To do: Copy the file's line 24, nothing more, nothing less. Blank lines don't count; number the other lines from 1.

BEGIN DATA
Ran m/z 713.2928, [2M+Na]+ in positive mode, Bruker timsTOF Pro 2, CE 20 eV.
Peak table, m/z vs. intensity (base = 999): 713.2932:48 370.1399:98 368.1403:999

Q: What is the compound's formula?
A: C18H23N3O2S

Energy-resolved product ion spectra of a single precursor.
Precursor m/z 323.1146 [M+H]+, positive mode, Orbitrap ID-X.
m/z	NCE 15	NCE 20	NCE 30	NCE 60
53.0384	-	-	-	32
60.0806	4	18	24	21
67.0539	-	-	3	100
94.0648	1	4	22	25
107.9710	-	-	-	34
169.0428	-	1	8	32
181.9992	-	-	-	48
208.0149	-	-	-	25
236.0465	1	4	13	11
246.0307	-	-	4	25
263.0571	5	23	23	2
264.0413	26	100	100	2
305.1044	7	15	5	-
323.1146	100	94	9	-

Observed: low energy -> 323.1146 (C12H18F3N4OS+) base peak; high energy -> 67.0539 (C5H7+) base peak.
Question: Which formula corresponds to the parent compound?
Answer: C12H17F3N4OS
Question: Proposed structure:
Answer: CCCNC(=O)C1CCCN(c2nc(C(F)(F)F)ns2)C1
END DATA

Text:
Answer: C12H17F3N4OS